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Former child prodigy Ruth Slenczynska will release a new album at the age of 97 (bbc.com)
129 points by osivertsson 6 days ago | hide | past | favorite | 54 comments





Other ancient musicians: I have always been impressed by Sir Christopher Lee, who released his final metal album at age 91, and whose Christmas single Jingle Hell was a top-20 hit that year. But, as far as I know, he was not a child prodigy, having recorded his first at age 64. It inspires me that he added that new spice to his life at such a revered age, when so many are set in their ways at that age.

https://en.wikipedia.org/wiki/Christopher_Lee


When you said ancient I thought you refered to musicians in ancient Greece or Rome. Ageism is rampant and we ought to stop this nonsense. Anyhow, great example, it is all inspiring to when we get older...life really keeps on going regardless of age

Other ancient musicians?

Suggesting that a contemporary is ancient is a bit too far stretched and disrespectful in my opinion. Ruth Slenczynska is publishing a new album in March, which suggests that she has something to say to us all.


I suspect op meant it in the sense of venerable, not in the sense of antiquated or outdated. Agreed that the word choice may make meaning ambiguous, but the rest of the post was clearly one of respect (even using the word 'revered').

I think it's just hyperbole. I wonder how sensitive 97 year-olds are about their age. If it bugs them, they probably also wouldn't appreciate having it pointed out prominently in headlines and articles about their other accomplishments.

I know > 10 people well into their 80's, none of them give a damn about such stuff, that's more for the people who are on the edge between being old and being young.

> I know > 10 people well into their 80's, none of them give a damn about such stuff, that's more for the people who are on the edge between being old and being young.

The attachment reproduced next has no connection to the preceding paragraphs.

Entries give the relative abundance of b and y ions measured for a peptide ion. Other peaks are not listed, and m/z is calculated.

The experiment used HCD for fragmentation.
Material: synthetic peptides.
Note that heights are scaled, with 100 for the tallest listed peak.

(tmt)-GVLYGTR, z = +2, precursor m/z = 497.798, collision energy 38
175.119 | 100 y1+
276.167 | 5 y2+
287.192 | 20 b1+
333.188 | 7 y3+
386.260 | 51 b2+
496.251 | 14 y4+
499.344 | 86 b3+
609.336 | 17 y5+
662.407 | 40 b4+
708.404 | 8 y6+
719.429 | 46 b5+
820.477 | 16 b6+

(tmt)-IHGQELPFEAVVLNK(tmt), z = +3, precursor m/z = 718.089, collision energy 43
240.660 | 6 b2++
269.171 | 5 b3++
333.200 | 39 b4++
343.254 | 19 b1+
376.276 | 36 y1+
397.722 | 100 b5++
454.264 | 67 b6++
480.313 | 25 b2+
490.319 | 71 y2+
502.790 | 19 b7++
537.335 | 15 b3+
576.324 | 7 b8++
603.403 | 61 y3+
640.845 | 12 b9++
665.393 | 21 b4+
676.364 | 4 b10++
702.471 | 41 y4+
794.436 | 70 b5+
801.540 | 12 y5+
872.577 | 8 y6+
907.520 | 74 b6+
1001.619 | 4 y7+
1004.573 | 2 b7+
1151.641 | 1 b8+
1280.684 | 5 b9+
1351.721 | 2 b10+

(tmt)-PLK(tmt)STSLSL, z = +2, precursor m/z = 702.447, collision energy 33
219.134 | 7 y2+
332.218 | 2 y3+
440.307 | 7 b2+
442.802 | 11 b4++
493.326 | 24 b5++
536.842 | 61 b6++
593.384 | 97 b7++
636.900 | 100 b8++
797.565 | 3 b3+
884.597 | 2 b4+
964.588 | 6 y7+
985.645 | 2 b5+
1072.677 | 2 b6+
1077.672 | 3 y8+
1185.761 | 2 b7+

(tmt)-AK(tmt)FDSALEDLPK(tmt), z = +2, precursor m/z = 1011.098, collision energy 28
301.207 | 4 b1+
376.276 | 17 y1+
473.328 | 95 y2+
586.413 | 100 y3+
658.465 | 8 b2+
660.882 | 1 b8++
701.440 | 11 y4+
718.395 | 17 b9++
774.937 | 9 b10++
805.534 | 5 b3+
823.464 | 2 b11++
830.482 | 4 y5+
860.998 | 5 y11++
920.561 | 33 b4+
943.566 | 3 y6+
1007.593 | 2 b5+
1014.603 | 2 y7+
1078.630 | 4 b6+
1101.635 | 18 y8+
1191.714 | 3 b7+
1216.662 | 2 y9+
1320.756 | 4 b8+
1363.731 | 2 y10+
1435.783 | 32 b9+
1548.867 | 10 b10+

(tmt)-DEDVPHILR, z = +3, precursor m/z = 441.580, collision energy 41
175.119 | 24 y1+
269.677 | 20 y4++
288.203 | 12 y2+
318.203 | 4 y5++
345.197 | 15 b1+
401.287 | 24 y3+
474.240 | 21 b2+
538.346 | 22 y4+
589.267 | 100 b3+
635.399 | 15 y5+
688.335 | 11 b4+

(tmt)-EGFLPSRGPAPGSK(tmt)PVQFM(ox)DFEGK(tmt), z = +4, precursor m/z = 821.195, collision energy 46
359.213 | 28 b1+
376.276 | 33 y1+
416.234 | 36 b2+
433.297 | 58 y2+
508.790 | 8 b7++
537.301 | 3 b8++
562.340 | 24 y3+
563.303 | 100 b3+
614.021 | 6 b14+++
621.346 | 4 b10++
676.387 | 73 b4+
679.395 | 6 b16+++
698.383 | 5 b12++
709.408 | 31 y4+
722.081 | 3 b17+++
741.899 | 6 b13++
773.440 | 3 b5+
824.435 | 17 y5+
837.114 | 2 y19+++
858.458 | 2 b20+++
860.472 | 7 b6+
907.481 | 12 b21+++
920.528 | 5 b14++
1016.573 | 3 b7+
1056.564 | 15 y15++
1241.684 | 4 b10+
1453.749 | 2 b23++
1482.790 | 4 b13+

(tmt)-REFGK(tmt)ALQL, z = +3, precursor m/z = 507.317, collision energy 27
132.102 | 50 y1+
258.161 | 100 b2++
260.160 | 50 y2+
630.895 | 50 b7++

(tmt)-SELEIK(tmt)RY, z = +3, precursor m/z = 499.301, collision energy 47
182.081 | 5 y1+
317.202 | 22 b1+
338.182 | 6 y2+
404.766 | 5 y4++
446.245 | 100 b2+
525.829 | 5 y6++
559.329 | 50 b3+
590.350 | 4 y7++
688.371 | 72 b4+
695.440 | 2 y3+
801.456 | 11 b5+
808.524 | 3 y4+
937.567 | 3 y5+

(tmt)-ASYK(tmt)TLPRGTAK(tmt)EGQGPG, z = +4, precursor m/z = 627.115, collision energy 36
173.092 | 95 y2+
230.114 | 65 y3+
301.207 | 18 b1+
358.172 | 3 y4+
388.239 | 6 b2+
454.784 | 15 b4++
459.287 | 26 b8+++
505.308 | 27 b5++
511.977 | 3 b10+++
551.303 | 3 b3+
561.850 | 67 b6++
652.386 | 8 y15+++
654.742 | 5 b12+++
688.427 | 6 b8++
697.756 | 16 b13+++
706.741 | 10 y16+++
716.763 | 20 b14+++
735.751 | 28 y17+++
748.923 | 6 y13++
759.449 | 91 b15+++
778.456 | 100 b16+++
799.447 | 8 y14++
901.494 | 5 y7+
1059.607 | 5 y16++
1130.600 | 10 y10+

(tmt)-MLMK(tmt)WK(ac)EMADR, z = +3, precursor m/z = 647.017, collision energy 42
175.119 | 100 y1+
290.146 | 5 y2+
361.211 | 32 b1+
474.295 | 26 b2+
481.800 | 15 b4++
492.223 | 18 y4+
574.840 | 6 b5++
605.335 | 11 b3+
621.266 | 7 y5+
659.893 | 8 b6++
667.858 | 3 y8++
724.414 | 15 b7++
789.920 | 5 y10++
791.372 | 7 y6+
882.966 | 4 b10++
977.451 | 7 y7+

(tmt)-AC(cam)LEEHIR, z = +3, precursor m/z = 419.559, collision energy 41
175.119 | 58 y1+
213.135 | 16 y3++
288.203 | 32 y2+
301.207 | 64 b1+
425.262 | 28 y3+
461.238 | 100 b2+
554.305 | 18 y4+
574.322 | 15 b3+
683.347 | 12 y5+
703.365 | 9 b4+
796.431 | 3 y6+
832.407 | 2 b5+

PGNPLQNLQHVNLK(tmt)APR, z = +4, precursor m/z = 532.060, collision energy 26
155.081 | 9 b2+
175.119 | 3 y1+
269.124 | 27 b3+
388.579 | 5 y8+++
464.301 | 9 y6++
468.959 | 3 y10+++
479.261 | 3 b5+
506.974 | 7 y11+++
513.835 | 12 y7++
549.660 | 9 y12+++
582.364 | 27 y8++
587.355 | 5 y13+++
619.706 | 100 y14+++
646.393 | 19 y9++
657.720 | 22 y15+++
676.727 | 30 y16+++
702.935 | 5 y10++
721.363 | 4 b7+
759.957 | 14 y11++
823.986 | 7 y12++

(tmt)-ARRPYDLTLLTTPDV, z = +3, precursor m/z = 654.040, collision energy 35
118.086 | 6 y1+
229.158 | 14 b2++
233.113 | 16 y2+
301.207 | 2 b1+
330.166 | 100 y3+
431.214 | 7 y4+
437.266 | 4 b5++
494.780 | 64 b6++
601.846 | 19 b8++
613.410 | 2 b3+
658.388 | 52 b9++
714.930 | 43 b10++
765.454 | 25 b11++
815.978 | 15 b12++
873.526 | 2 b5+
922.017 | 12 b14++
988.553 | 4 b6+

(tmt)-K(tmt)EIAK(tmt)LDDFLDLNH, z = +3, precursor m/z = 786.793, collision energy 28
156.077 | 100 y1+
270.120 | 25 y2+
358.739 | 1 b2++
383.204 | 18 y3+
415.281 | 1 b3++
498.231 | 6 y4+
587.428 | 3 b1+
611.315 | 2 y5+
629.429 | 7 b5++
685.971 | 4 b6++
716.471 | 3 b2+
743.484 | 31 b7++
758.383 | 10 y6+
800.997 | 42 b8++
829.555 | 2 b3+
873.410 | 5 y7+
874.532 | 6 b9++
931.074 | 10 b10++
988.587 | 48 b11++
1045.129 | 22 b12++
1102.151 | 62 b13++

I'm middle eastern, and I've largely been tempered to a point of submission about anti-middle-eastern sentiment until someone directly or indirectly cites such ambivalence or submission as a reason to perpetuate that casual disrespect towards people of my background.

And then I get pretty pissed.

Let's not condone casual bigotry just because some members of a population have come to terms with its current inevitability.


I have absolutely no idea what you are talking about in this context. You are quoting my comment so I guess it should be related somehow but for the life of me I can't figure it out.

You have better things to do at 97 than worry about this nonsense. As a source I'm using all the old people I know, who the older they get the less they stress this inconsequential stuff.

I was impressed by genius Pharoah Sanders, releasing the beautiful album "Promises" with Floating Points and The London Symphony Orchestra

81 years young :)

https://www.youtube.com/watch?v=Mn8x0QbN4f8


Offtopic: Sanders had several (iirc) releases with Bill Laswell—bassist, producer, multi-genreist, attractor of all kinds of collaborators, and my hero. If someone looks for ‘similar music’ as a jump-off point, Laswell's work is a very rich source of such. Available on Bandcamp in all its 200+ releases glory.

https://youtube.com/watch?v=qhVNt2BzN58

https://billlaswell.bandcamp.com


Wow! Thank you so much for this. I'm always on the lookout for new music to listen to and this is absolutely wonderful.

In an attempt to return the favor:

https://www.youtube.com/watch?v=rdohHmbPFyc


I wish there was a monthly HN "what are you listening to" thread. :)

Write one right now!

Haha, I don't think I'm popular enough here to pull it off.

But here's my contrib nonetheless -> https://m.youtube.com/watch?v=vJpN-887jOo


Try either way, maybe you’ll become popular then B)

Go post it, I'll upvote.

Whoa, I wasn't expecting much and wow, really nice! Thanks!

I checked it. OMG. Absolutely stunning piece of work.

Album of 2021 for many.

Reminds me of another Polish pianist (now past): Mieczysław Horszowski.

Horszowski, also a child prodigy, had his debut in Vienna in in 1902 at the age of 10. [1]

Horszowski's final performance took place in Philadelphia in October 1991 [age 99]. He died in that city a month before his 101st birthday. He gave his final lesson a week before his death. [2]